Legal cannabis is safe for consumers and environmentally sustainable

By Sydney Pahle, Research Assistant

Americans are becoming increasingly aware of the importance of buying organic foods in order to avoid personal and environmental harm. Yet when it comes to sourcing cannabis, some will turn a blind eye. Nobody knows what synthetic fertilizers and pesticides are used in black market cannabis. Cannabis grown responsibly and under California law is tested for pesticides to protect both consumers and the environment. The environmental harm that comes from supporting this illegal market should be openly explored, especially when legal alternatives are now a viable option.

The federal prohibition of cannabis, via the Marijuana Tax Act of 1937 and the Controlled Substances Act of 1970, did little to stop American use of the plant. Instead, it provided the perfect conditions for a wildly irresponsible and unregulated market. It is true that legal cannabis cultivation is now booming in several individual states after recent medical and recreational legalization of the plant. However, the federal designation of cannabis as a Schedule I drug means that the American black market still exists, and countless illegal grows still remain in operation. Illegal growers design their operations with secrecy in mind at all times. Hence, they spend little energy prioritizing environmental preservation and consumer safety.

Excessive amounts of synthetic chemical pesticides and fertilizers are frequently found on abandoned and trespassed grow sites on public and private lands. The substances utilized work quickly to combat diseases and deter predators, enhance bud growth, and increase THC levels. An illegal cultivation site with 7,000 plants and 5 acres will commonly contain 20 pounds of rat poison, 30 bags of fertilizer, as well as various hormones, insecticides, herbicides, and fungicides. (Mallery 28) 

The operations are large scale monocultures, which means they can be easily wiped out by a single disease if proper precautions are not taken. Cannabis plants are susceptible to mites, aphids, gnats, mold, mildew, as well as rats and deer. (Johnson 157) To combat this, laborers hand spray the plants with pesticides, and are exposed to high levels of toxicants for long periods of time while doing so. (Mallery 30) Officers who encounter these pesticides on grow sites are often not trained with proper removal, and either risk exposing themselves to toxicants if they attempt to remove them. (Klose 4) Absence of product screening in the black market means that consumers are unknowingly ingesting harmful substances. Chemical residue, mold, and mildew can be present on the cannabis buds when they are consumed, which can be fatal if used regularly. (Johnson 157) The various pesticides used haven’t been studied for reactions during combustion and inhalation, and no one is sure what the human health consequences of this will be. (Johnson 13) There are effective organic pesticides available, but they generally aren’t used in the black market.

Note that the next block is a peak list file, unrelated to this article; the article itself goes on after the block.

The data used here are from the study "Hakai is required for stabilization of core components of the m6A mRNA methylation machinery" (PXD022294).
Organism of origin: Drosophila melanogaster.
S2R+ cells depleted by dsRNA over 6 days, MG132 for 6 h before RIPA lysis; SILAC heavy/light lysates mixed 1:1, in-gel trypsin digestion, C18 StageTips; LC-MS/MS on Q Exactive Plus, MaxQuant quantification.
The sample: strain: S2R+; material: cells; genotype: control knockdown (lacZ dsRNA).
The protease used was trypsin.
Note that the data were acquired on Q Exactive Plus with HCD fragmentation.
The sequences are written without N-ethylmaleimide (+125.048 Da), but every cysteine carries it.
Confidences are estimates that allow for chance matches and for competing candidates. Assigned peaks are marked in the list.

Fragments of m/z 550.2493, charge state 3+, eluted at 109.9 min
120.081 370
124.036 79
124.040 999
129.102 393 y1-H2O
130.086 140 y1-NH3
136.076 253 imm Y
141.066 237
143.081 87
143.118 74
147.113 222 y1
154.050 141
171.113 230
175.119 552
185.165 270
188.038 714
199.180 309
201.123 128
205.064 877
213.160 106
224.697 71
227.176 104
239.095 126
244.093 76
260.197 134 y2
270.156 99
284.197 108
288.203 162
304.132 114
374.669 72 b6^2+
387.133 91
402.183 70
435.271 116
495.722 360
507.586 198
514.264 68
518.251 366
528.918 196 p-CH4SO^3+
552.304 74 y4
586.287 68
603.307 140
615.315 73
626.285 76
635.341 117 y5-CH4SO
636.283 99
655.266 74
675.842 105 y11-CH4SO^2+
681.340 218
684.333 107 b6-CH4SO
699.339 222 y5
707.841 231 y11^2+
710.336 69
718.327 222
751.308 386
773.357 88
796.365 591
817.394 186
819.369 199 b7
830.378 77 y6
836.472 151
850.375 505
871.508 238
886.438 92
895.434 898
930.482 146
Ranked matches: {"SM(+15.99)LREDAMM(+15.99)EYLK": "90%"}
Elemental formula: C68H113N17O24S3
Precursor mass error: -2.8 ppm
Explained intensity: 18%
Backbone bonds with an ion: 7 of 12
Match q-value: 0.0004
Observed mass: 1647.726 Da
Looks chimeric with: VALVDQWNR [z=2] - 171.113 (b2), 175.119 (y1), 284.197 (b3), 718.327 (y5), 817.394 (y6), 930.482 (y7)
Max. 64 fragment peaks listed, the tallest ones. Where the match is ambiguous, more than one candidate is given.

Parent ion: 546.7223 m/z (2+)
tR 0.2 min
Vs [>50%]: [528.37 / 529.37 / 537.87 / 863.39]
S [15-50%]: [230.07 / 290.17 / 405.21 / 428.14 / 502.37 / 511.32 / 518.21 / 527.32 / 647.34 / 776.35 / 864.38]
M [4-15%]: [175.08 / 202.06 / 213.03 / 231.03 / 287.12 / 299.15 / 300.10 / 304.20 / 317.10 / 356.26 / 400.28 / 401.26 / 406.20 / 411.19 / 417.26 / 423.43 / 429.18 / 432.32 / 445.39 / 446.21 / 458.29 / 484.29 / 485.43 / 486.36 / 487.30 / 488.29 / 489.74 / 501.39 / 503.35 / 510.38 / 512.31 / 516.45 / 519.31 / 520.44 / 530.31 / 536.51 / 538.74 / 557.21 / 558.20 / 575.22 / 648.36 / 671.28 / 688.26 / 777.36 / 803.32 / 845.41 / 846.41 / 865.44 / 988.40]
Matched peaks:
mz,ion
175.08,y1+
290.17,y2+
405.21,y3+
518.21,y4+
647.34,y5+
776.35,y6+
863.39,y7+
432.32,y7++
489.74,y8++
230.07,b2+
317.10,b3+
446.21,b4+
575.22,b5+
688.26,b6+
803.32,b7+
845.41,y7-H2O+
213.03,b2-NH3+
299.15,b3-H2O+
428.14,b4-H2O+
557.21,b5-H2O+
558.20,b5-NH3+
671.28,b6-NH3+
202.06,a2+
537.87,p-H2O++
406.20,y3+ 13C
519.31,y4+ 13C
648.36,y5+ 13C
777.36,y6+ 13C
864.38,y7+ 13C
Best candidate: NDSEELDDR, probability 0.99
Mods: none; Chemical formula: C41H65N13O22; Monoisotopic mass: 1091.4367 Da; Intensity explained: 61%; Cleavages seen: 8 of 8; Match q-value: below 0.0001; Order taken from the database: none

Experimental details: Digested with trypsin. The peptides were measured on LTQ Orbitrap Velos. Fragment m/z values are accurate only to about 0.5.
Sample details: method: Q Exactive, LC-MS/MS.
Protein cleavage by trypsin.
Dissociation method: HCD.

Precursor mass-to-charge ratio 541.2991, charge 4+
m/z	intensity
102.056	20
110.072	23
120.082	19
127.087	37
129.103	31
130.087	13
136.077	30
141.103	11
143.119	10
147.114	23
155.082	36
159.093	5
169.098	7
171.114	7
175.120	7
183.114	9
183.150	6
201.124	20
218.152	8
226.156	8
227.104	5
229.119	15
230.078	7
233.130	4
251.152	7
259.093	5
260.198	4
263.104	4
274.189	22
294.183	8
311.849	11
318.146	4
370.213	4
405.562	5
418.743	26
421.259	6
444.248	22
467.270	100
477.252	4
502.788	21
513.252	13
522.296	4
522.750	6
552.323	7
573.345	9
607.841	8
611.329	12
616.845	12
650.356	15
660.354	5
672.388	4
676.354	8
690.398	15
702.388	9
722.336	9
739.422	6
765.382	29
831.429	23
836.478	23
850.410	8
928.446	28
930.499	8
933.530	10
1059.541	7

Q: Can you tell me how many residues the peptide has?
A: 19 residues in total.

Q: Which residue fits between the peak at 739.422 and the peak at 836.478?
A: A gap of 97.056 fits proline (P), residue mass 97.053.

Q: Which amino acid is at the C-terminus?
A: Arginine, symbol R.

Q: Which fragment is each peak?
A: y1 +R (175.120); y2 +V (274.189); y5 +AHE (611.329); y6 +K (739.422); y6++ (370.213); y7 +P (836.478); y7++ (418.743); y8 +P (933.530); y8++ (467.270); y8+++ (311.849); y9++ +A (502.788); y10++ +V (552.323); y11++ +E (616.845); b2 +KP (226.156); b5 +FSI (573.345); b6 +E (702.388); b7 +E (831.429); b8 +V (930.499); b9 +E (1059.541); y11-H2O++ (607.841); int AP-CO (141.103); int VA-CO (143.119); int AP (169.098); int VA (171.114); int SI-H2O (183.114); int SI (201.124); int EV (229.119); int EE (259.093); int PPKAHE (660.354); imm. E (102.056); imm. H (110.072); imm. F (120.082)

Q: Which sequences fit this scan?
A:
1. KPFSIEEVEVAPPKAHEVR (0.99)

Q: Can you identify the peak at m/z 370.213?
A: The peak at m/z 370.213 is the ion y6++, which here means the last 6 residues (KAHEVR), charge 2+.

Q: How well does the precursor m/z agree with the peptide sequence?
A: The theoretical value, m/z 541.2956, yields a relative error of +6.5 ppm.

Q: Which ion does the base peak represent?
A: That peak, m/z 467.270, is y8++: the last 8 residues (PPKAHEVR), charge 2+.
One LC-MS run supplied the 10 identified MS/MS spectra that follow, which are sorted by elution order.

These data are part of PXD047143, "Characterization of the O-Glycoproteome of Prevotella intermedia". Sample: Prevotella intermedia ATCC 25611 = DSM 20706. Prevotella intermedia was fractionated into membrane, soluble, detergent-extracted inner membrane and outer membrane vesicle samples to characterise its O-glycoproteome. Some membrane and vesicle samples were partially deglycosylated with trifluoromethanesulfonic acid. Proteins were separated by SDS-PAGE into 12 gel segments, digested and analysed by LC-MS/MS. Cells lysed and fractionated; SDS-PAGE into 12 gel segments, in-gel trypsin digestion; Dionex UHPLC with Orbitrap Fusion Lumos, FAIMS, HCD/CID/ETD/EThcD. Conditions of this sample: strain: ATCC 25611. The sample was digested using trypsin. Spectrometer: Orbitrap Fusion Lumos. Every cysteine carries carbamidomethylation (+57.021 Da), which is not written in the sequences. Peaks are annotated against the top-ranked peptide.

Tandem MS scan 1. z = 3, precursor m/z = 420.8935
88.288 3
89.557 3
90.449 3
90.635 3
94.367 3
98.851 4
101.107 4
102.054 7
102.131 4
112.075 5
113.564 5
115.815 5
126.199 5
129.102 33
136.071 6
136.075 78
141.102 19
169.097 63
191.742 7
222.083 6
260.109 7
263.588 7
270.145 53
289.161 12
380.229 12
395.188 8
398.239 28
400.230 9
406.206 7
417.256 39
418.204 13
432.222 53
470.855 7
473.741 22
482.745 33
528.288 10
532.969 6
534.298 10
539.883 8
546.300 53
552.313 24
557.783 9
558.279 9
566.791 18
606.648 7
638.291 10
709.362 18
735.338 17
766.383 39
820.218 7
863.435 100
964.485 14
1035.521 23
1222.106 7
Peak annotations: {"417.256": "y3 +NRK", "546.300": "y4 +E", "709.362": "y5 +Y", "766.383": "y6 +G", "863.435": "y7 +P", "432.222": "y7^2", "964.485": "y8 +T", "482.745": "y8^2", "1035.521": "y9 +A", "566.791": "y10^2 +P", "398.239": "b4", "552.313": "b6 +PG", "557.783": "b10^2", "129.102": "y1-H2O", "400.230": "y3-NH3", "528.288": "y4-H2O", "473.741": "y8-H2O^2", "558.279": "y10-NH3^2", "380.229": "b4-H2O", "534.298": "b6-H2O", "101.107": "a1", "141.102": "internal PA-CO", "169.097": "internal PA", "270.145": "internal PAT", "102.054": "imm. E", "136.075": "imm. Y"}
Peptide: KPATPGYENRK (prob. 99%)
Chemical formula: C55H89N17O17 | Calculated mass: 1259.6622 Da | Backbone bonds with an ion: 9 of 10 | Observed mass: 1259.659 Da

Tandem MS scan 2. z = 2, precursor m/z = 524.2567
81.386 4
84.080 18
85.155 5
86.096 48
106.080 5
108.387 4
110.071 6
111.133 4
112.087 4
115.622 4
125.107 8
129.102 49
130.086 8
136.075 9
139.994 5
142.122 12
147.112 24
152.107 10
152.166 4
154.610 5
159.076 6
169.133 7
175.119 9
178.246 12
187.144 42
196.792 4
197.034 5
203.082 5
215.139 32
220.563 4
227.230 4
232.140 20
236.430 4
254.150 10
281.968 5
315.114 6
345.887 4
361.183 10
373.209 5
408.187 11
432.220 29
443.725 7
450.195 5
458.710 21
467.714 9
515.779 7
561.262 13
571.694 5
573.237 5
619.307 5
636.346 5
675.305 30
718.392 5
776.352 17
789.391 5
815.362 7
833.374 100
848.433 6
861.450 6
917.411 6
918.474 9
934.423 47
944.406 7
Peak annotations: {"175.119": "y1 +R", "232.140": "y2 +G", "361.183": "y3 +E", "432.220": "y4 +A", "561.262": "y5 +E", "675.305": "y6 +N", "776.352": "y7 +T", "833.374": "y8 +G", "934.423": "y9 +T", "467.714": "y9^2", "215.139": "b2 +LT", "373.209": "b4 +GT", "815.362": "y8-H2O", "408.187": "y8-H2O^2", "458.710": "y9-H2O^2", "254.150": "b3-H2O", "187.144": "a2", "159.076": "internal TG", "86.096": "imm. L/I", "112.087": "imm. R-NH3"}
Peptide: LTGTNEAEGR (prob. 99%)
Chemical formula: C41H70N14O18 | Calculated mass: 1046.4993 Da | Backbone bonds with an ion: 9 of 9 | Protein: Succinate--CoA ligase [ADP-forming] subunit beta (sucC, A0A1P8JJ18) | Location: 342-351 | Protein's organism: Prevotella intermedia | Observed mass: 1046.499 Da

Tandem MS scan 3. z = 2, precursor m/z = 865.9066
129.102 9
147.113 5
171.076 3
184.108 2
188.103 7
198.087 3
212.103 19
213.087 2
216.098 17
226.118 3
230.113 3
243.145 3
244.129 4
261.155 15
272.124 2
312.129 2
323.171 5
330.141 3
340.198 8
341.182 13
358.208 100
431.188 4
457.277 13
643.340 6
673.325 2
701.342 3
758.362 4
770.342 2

Most pesticides concentrate themselves into the tissues of our flora and fauna through a process called bioaccumulation. In local food webs, they concentrate within each predator, and end up poisoning populations of critical species. 

Many of the pesticides used are banned in the USA, the EU and Canada, or have been approved only for ornamental plants, such as rose bushes. (Bauer 9) DDT is commonly used to combat mites, is a carcinogen that affects the nervous system, reproductive system and the liver. It has been illegal since 1973 in the USA, after Rachel Carson’s 1963 expose Silent Spring brought the pesticide’s health hazards to the public’s attention. (Mallery 29)

Pesticides move through our watersheds during rain, wind, sun, erosion and all other weathering events. They runoff into our streams, evaporate into our air, precipitate down in our rain, and soak into our soil and water table. This means, of course, that the pesticides end up in our water supply without us knowing. The use of illegal pesticides creates gaps in statewide water quality data, because the presence of the correct pesticides aren’t being tested for. (Gianotti 130) Further, the toxicants burn with our wildfires, degrading air quality and releasing dangerous substances to the will of the wind. (Klose 4) 

Similarly, excess fertilizer runs off into local waters, and through a process called eutrophication, robs streams, rivers, lakes and oceans of the oxygen they need to support their ecosystems. 

California is a hotspot for plant and animal biodiversity, and the Los Padres National Forest alone holds 23 animals and 4 plants that are considered threatened or endangered. (Klose 4) Many populations are reducing to dangerous levels, and pesticide use in illegal cannabis farming is doing no favors for our wildlife. Prohibition has historically made field research on cannabis difficult, but hopefully that can be remedied soon. Further research and funding for proper environmental reclamation of grow sites and their consequences will be beneficial. 

Bauer, Scott. “Illegal Marijuana Grow Sites on National Forest System Lands of Southern California.” SERCAL, vol. 28, no. 4, 2018.

Gianotti, Anne G. Short, et al. “The Quasi-Legal Challenge: Assessing and Governing the Environmental Impacts of Cannabis Cultivation in the North Coastal Basin of California.” Land Use Policy, vol. 61, 2017, pp. 126–134., doi:10.1016/j.landusepol.2016.11.016.

Johnson, Nick. Grass Roots: a History of Cannabis in the American West. Oregon State University Press, 2017.

Klose, Kristie. “Illegal Marijuana Grow Sites on National Forest System Lands of Southern California.” SERCAL, vol. 28, no. 4, 2018.

Mallery, Mark. “Marijuana National Forest: Encroachment on California Public Lands for Cannabis Cultivation.” Berkeley Undergraduate Journal, 1 Jan. 2011,